Alasdair MacCuish & the |
Black Rose Ceilidh Band,
Alasdair MacCuish & the Black Rose Ceilidh Band have a tight sound that comes from familiarity. I can't say for sure, but I suspect the musicians have performed together for some time now.
The band features MacCuish on accordion, Scott Gordon on accordion and drums, Alison Smith on fiddle, Russell Hunter on piano, Roy Percy on double bass and Iain "Stretch" MacFadyen on drums and mandolin. For the bulk of the album, the musicians provide the sort of music you'd hear, as the band's name suggests, at a traditional ceilidh. That means rhythms remain fairly constant (to promote dancing) and the lead instruments (typically the accordion and fiddle) reinforce each other on the melody rather than adding harmonies to the mix.
Much of the album relies on Scotland's piping tradition for its source music, and the arrangements are excellent reinterpretations of the tunes into a different Scottish standard. There are fast sets (such as "Ceilidh Cascade," "Hebridean Schottische," "Highland Barn Dance" and "Dunoon Barn Dance") and slower dance tunes (including "Gaelic Waltz" and "St. Bernard's Waltz") to keep variety in the pacing.
MacCuish and his band do a fine job recreating the ceilidh experience. But, truthfully, ceilidh music isn't the most interesting listening experience in the Celtic field. The regularity of the music and the layered arrangement of melody instruments doesn't allow for as much artistic expression or experimentation. If you're looking for straight Scottish dance music, then this is the perfect CD for you; MacCuish and the Black Roses provide flawless samples of this highly disciplined craft. And there's plenty of it, too -- the album clocks in at 72 minutes.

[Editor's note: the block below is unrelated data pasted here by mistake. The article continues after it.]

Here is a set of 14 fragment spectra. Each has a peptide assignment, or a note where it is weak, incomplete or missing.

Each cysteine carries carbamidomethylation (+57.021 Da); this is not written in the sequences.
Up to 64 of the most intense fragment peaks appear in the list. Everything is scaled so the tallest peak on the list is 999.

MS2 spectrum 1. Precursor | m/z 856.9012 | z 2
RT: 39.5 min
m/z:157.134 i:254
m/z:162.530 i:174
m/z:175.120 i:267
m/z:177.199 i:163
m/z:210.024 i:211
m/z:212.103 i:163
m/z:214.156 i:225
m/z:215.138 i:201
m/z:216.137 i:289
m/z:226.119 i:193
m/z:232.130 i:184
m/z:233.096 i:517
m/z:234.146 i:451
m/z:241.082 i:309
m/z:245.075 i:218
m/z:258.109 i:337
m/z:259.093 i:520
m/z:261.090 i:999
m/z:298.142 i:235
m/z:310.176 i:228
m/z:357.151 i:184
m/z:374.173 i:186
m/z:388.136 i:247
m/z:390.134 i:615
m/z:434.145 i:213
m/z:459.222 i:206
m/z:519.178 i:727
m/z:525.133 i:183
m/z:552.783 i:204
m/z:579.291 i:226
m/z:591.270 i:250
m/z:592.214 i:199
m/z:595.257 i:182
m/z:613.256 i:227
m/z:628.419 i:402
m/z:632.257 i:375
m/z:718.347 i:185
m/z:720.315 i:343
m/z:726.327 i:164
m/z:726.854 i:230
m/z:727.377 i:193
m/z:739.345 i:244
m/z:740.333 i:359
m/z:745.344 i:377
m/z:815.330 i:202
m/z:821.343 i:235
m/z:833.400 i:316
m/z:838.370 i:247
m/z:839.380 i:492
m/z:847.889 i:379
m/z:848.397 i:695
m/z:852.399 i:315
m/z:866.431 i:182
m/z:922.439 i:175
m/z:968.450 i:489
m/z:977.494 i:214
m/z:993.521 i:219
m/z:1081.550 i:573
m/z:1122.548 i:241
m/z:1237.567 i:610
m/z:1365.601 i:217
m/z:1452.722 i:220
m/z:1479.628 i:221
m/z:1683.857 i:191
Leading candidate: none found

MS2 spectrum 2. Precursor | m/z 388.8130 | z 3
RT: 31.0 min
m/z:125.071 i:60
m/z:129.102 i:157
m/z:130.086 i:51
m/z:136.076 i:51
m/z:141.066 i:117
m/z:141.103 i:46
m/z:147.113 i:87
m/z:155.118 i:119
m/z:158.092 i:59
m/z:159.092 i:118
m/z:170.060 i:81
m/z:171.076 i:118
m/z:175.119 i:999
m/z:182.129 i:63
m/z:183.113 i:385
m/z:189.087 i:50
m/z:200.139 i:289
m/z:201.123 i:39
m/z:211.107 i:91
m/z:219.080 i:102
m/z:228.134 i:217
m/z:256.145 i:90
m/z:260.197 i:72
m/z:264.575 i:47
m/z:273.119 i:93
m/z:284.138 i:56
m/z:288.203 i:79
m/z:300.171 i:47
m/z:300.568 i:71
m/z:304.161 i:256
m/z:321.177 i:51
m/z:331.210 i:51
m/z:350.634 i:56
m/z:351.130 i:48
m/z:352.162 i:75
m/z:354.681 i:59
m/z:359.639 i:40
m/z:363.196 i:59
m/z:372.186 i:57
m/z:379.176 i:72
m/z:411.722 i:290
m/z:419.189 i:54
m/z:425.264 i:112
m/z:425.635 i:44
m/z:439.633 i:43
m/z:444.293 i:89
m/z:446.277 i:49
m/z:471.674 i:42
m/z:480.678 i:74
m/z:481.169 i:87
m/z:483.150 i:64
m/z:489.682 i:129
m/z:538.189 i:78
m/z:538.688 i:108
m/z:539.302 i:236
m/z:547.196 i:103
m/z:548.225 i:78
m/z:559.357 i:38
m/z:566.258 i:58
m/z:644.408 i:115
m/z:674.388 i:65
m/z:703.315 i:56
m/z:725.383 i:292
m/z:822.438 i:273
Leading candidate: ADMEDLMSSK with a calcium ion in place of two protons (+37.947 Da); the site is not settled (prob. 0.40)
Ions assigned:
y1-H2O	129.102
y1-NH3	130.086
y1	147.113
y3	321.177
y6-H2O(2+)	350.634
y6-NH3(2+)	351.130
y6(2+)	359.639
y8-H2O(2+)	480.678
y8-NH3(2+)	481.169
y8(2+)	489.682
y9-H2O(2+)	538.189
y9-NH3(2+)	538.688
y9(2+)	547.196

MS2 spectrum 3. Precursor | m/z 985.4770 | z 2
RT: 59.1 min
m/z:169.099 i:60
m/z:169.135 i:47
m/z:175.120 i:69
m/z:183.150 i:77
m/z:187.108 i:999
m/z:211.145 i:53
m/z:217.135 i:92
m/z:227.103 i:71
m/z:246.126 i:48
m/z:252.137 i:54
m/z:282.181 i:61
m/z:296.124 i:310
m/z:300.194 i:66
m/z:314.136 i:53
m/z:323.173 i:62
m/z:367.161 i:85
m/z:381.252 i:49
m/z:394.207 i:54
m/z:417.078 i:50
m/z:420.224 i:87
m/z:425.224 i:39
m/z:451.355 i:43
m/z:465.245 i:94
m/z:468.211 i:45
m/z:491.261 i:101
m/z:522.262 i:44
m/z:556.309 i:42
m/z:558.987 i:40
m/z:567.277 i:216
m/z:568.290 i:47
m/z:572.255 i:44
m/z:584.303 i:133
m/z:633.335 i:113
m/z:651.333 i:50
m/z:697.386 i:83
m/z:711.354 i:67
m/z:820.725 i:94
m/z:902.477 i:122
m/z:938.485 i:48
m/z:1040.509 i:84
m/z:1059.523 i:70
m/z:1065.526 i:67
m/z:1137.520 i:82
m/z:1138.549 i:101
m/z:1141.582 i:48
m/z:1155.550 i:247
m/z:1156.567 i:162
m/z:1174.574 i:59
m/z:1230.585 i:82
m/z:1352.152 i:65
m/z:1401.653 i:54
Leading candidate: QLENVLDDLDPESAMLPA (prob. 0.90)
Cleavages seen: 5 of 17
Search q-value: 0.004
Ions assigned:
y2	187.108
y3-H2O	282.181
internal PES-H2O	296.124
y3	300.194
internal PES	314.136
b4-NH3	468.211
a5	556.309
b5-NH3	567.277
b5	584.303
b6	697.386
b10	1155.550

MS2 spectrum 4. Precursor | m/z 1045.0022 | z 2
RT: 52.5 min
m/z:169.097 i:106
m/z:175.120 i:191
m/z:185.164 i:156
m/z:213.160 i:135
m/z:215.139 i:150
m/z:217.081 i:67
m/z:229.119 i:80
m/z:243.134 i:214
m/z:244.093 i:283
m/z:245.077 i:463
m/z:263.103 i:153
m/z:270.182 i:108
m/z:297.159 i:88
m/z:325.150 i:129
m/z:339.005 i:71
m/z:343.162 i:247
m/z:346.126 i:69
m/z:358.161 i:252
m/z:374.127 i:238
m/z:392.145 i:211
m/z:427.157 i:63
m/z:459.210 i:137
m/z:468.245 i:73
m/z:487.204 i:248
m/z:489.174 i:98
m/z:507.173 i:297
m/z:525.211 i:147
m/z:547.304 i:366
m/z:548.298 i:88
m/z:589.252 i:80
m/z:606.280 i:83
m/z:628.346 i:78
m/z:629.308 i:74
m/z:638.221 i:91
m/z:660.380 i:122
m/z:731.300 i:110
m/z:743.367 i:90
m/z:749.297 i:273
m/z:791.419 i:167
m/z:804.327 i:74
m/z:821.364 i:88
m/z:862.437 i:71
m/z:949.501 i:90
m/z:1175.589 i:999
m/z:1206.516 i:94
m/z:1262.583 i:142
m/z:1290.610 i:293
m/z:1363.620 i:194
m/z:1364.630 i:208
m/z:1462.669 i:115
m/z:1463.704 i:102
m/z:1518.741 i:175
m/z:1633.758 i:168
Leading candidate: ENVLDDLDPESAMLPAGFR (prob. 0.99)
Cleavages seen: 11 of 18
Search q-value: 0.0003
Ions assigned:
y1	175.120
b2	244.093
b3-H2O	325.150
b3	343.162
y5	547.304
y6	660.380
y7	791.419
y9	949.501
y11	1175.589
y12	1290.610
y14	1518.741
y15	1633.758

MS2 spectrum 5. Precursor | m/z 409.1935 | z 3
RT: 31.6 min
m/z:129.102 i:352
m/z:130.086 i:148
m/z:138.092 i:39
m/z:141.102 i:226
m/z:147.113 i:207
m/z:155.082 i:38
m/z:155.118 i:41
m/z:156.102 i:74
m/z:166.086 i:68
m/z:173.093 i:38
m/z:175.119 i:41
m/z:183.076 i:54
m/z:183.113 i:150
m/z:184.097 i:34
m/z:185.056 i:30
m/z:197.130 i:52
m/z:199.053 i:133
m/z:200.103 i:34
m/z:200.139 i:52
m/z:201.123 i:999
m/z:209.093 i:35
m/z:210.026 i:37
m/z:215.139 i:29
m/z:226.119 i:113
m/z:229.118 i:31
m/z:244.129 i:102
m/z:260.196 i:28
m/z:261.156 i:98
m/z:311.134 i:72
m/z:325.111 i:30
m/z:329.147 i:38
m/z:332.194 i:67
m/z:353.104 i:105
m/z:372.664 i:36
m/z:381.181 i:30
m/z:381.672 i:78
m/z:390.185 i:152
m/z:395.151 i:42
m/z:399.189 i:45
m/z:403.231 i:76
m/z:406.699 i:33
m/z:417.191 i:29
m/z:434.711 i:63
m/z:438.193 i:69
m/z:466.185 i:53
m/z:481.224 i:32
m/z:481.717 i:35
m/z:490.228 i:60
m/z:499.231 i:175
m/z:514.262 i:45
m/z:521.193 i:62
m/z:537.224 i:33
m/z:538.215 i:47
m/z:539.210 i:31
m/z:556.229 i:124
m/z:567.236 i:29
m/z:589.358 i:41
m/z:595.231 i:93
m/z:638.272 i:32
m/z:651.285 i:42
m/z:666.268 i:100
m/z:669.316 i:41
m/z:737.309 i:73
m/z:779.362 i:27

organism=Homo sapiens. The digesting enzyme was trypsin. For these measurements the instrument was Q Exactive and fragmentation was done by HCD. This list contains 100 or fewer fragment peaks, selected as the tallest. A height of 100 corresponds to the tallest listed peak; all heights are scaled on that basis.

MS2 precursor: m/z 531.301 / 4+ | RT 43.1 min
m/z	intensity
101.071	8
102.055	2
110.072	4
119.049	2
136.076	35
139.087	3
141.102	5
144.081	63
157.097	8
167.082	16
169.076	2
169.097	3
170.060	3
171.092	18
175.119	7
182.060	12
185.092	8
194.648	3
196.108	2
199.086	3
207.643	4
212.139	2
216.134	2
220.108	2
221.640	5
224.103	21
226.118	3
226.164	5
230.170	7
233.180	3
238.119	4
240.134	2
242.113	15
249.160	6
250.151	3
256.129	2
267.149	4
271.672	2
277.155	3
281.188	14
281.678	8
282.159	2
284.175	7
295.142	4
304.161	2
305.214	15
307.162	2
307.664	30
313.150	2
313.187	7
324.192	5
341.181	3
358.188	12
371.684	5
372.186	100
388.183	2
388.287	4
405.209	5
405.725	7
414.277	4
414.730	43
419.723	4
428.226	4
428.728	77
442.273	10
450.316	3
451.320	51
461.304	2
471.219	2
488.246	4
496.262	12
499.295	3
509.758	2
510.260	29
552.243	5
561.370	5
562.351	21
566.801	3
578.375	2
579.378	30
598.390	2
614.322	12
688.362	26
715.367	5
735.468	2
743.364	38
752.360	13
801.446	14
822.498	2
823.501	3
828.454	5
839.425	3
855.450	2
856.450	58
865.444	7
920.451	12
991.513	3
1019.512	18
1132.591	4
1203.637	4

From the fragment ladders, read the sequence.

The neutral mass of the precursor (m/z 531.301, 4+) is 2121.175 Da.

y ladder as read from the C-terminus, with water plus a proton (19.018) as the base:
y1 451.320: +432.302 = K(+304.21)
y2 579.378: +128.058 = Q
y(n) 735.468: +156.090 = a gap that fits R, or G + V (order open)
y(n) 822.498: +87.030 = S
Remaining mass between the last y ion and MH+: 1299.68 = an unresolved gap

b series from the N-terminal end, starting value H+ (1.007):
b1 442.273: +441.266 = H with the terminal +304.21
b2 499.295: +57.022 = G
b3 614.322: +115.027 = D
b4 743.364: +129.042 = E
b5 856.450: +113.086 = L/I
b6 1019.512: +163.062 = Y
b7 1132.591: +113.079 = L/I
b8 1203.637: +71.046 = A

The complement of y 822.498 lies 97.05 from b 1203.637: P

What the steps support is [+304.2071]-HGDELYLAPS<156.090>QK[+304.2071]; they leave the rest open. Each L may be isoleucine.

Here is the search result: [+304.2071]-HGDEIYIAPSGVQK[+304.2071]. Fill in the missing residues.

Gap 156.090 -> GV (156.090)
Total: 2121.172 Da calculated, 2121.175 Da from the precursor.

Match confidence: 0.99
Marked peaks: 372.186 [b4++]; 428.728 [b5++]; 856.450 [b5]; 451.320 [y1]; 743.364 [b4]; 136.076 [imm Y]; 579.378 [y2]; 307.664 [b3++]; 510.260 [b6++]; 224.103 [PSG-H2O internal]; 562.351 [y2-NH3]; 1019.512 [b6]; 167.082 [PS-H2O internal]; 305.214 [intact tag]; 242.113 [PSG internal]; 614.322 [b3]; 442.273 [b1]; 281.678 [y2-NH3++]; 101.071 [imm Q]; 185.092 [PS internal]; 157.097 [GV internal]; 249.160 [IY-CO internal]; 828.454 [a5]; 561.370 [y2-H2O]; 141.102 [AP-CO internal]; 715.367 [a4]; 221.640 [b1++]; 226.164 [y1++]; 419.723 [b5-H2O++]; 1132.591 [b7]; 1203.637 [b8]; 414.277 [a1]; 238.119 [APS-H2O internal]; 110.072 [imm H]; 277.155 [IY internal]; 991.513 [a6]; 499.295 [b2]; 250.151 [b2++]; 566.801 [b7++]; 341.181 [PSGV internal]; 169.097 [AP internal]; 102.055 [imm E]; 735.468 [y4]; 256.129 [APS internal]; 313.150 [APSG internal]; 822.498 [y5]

There are a few stand-out tracks that break the mold. "A Flying Trip," for instance, begins with a slow duet for accordion and piano, building into a pair of fast reels, including the MacCuish original "George and Eileen Hunter." "Captain Stretch's Mandolin" matches the mandolin against fiddle for a lilting pair of tunes, including MacFadyen original "Ewan Forfar's Hornpipe," for a nice change from the usual instrumental lineup. "Strip the Willow" and "The Banshee" are crackling good sets, filled with an extra dose of energy.
But it's when MacCuish is joined by several guest musicians -- Chris Stout on fiddle, Taj Wyzgowski on acoustic guitar, Davy Gracie on piano and Karen L. Conner on clarsach (harp) -- that they really shows their chops. It's only four tracks out of 18, but it's a refreshing change in the pattern. From the fast-paced "The Panda" to the sultry "The Swan" and the variable "The Seagull," the musicians show a less uniform approach to the music, expressing a bit of jazzy individuality in their sound. The harp really stands out in "Take It Easy," another MacCuish original, to close the album.
Full marks to the musicians for making ceilidh music sound effortless. For the purist, there's plenty here that will keep your feet moving for hours of dancing. And thanks to MacCuish for slipping a few extras in, too -- those nonstandard tracks break up the sound and keep the whole package flowing.
[ by Tom Knapp ]